Don’t ask: Mama might just tell you the truth
Published 5:34 pm Friday, May 13, 2011
Sometimes people mean exactly what they say.
It took getting older or maybe it was having children that brought that home to me.
How many times did Mama say, “Don’t get me anything for Mother’s Day (my birthday, Christmas). There’s not anything that I really need or want.”
That’s what Mama said but what she meant was “Get me anything at Mabel Blecher’s store or Jackson’s Hardware that catches your eye and that they’ll gift wrap.”
So understanding the underlying meaning of “don’t get me anything,” Mama was showered with linen wall calendars that could be used as dish cloths after the year’s end, fuzzy bedroom slippers, flashlights and batteries, candy dishes, half slips, bath rags in a variety of colors, pins with Mother scrolled in colored wire, dusting powder, nylon hose and, of course, a box of perfumed stationary and yet another set of salt and pepper shakers.
Mama would smile and thank me for all the “pretties” and then try to find a use for them or a place to put them until they could be discretely discarded.
If I had known that Mama meant what she said – that she really didn’t need or want anything, I would have taken her at her word and spent time sitting at the kitchen table with her instead of wasting time picking out something she didn’t want or need at the hardware or the mercantile store.
Now, when my children ask me what I want for Mother’s Day (my birthday, Christmas), I’ll always say, “Oh, don’t get me anything. I can’t think of anything that I really need or want … except (I always add just on the outside chance) a place of my own in the mountains.”
Just as I didn’t take Mama at her word, neither do my children take me at my word. I really appreciate their thoughtfulness but times are hard and I don’t want them spending money for things that I really don’t need.
With Mother’s Day approaching this year, I knew they would be asking what I wanted so I decided that I’d just tell them.
“What do you want for Mother’s Day?” my daughter asked expecting me to say, “Don’t get me anything. There’s not really anything I want or need.” But I surprised her and my son whose ear was cocked my way.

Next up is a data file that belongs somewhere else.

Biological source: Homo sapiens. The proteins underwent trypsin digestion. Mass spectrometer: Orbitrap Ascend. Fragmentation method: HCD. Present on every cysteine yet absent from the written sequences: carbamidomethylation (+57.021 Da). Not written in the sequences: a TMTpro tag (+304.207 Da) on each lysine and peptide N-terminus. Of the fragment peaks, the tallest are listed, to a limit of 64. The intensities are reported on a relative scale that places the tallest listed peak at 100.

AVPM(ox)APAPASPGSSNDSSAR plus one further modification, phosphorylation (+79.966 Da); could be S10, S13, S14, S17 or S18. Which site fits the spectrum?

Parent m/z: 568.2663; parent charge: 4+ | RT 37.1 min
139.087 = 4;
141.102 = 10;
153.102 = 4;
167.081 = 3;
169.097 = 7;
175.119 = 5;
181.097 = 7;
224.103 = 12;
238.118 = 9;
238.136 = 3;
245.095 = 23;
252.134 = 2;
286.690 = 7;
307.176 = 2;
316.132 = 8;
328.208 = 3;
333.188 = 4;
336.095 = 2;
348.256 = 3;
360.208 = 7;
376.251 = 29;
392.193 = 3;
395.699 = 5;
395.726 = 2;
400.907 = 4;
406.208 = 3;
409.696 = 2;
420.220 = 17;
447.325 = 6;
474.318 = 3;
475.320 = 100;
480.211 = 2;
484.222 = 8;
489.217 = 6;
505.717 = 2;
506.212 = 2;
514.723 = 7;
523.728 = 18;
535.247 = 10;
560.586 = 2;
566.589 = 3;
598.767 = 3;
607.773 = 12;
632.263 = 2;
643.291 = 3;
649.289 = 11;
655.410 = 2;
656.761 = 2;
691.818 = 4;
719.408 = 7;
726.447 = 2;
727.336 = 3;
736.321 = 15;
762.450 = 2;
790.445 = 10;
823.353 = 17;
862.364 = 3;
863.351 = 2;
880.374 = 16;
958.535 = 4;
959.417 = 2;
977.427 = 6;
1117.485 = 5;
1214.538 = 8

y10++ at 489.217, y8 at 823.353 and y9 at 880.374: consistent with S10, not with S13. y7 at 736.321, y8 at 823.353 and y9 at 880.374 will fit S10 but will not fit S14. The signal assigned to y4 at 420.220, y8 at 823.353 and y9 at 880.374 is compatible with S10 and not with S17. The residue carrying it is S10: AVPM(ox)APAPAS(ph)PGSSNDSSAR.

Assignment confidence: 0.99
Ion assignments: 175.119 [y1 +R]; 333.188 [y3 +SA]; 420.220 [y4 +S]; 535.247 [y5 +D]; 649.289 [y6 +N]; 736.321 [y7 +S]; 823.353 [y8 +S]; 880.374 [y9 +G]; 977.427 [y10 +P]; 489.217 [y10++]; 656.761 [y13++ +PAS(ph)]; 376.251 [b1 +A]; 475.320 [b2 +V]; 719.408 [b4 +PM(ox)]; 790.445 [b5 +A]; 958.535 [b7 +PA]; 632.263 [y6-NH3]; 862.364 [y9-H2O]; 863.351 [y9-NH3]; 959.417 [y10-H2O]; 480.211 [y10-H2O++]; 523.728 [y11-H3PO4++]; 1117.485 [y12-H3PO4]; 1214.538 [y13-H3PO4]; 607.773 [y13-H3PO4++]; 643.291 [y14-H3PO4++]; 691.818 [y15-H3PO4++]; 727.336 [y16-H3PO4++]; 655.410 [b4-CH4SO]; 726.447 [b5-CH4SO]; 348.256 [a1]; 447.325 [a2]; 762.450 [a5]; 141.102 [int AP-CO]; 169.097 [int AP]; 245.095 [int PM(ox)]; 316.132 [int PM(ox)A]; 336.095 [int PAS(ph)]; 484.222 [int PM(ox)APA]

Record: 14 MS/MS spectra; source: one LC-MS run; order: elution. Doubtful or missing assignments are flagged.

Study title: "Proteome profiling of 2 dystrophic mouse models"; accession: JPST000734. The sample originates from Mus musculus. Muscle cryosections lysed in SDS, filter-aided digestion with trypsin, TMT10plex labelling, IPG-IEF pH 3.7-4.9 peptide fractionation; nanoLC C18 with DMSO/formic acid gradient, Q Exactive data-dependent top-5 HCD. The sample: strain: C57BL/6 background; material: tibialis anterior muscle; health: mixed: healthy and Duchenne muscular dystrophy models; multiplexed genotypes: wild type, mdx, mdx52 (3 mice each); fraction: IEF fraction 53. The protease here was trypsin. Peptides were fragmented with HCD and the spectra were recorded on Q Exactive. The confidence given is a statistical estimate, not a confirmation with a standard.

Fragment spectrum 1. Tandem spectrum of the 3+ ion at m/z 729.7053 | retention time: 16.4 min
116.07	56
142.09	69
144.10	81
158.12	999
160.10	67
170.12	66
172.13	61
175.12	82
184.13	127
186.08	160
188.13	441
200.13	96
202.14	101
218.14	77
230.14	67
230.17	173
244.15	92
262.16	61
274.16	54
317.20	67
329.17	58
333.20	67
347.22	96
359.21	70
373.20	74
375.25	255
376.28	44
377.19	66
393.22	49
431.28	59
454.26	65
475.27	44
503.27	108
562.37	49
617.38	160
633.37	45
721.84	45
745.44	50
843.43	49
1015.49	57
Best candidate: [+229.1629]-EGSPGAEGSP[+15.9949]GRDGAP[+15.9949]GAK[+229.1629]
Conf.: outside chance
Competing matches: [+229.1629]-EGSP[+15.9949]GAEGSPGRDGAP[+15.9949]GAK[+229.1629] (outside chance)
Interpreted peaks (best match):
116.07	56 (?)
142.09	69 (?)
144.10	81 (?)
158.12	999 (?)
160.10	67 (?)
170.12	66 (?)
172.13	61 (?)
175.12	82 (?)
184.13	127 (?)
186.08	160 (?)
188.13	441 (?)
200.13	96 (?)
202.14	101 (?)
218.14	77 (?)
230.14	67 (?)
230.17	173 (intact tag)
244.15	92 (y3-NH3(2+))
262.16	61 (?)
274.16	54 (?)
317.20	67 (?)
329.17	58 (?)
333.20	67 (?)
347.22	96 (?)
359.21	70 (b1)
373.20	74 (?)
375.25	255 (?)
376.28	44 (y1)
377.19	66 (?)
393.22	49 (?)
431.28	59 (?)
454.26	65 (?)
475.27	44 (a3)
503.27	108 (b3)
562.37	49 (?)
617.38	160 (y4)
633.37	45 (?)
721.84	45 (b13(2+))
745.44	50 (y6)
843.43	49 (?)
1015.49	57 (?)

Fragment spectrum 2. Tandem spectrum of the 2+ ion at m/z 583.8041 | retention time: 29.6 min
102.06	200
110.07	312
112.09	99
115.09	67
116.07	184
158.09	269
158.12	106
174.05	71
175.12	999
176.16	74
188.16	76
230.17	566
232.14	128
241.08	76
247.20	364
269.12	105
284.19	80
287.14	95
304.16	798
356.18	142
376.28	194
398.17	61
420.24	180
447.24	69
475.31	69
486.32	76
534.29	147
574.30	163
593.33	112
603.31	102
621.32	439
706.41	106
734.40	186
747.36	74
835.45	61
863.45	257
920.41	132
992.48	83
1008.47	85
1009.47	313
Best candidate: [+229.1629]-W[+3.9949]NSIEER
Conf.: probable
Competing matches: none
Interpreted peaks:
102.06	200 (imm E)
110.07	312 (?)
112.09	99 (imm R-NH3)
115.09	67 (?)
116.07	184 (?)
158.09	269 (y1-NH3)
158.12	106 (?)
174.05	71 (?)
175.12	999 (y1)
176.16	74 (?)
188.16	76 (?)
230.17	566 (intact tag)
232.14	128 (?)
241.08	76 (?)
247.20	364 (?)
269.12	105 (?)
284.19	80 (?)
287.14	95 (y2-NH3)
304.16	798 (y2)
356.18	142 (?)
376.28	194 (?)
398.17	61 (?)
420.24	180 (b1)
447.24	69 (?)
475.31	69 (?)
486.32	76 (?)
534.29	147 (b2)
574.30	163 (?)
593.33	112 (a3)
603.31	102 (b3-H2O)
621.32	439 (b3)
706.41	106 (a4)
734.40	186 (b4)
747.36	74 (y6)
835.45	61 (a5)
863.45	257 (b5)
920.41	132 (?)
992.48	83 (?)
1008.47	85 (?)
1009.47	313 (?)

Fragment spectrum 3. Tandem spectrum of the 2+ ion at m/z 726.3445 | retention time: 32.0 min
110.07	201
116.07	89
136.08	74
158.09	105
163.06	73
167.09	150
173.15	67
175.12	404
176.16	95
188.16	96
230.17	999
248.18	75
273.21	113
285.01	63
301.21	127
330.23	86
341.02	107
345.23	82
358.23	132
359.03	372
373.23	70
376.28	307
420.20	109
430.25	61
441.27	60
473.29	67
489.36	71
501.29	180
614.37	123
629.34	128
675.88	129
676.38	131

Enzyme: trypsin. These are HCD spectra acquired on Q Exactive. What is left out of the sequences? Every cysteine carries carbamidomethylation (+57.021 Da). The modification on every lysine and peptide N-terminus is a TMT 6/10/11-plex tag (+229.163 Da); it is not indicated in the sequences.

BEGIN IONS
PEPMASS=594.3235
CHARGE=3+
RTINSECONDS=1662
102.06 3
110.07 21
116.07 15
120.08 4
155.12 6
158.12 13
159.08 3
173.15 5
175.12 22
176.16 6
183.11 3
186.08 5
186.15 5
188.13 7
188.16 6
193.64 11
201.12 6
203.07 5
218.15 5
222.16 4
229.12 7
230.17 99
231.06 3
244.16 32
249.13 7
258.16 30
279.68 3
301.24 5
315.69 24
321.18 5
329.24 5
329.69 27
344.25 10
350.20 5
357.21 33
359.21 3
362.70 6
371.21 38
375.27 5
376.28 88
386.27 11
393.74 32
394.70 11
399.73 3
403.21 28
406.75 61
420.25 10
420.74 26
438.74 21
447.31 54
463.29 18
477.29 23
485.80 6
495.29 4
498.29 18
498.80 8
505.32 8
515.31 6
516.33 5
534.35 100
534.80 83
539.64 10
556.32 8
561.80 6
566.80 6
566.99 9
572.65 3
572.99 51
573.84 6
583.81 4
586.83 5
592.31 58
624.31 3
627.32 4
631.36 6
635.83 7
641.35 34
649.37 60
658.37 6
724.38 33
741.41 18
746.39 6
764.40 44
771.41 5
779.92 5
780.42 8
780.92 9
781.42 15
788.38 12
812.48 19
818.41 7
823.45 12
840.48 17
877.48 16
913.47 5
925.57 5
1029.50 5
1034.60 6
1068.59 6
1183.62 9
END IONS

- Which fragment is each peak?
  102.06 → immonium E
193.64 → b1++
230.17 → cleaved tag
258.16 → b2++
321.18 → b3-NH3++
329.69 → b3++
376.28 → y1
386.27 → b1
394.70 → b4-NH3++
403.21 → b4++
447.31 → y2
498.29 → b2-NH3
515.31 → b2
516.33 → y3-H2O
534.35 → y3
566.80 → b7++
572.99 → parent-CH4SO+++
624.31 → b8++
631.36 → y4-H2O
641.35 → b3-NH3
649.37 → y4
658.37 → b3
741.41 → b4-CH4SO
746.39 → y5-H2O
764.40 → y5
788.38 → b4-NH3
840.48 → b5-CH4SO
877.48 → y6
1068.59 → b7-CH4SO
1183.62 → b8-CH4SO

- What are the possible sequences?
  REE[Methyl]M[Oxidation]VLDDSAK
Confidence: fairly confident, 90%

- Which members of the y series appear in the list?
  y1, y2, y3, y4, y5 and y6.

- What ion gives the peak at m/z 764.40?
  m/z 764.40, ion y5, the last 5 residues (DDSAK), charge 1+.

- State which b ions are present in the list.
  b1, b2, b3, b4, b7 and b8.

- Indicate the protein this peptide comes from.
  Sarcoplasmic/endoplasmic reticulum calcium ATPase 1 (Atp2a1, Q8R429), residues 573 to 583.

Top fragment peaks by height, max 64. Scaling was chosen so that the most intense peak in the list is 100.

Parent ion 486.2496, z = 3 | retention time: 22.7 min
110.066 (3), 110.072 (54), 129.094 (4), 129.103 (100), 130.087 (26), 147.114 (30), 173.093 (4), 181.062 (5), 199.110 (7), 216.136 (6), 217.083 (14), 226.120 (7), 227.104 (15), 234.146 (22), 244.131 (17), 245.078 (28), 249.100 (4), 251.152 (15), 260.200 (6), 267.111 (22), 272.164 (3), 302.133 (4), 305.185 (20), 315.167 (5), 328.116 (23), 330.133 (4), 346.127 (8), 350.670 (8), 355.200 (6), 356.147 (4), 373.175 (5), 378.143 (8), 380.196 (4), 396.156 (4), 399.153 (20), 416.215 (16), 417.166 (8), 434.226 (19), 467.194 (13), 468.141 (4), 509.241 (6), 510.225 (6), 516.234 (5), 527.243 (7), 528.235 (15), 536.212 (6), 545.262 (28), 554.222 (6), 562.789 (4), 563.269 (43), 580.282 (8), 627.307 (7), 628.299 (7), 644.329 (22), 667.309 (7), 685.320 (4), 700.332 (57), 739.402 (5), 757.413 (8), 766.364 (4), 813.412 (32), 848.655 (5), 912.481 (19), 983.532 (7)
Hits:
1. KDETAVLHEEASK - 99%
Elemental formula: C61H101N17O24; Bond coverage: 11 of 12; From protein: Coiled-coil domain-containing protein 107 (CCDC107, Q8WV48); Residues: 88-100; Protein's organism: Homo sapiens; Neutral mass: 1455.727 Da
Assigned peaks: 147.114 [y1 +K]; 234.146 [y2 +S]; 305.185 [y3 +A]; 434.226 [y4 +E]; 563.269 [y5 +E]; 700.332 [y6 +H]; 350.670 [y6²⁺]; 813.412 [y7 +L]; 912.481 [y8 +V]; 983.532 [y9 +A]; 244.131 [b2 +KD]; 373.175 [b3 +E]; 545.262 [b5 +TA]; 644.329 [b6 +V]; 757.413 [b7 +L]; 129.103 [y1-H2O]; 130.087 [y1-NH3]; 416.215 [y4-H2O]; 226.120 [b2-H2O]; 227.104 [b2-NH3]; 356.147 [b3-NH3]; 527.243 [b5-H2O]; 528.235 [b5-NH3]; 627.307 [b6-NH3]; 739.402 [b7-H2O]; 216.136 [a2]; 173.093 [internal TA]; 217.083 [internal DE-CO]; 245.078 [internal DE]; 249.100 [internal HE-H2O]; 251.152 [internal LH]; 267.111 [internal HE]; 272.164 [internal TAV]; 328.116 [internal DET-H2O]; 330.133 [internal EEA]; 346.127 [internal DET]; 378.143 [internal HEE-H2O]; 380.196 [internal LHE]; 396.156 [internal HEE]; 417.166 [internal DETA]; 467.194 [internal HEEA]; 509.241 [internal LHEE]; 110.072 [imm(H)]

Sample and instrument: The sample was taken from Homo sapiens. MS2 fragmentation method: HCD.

“What I want is for y’all to rake up all the magnolia leaves in the front yard.”
A shock wave bounced back and forth between them. “That’s what I would really like for Mother’s Day.”
The magnolia tree is about 40 feet tall and its leaves fall at a rate of 666 a minute, day and night, in all kinds of weather. Magnolia leaves are the Kevlar of the plant world. They are indestructible. They are not biodegradable and, if they are not removed, they will remain on the ground until the Second Coming.
I wanted them gone. That’s what I really wanted for Mother’s Day.
Not wanting my children to have to go out of their way to grant my Mother’s Day wish, I put the yard rakes out in plain view and mentioned several times during dinner how delighted I was with their thoughtful gift – never mind that I was the one who “thought” of it.
Less than 15 minutes into the raking, blisters began to appear on my daughter’s hands as a result of her not knowing how to hold a rake.
“Loosely. Hold it loosely,” I advised. I also supplied her with a pair of gardening gloves.
Now, it was hot on the afternoon of Mother’s Day and it was also Sunday – the day of rest. But, they had asked and I had told them. The ox was in the ditch.
The pile of magnolia leaves left for trash pickup reached epic proportions, as did those raked to mulch at the base of the towering magnolia.
Raking magnolia leaves is hot, sweaty, blister-rising, back-breaking work. But not for the son who didn’t ask Mama what she wanted for Mother’s Day. He just went out and bought wind chimes that serenaded his siblings while they worked and he read the Sunday paper.
From now on, I think all my children will subscribe to the “Don’t Ask” theory ‘cause Mama just might tell.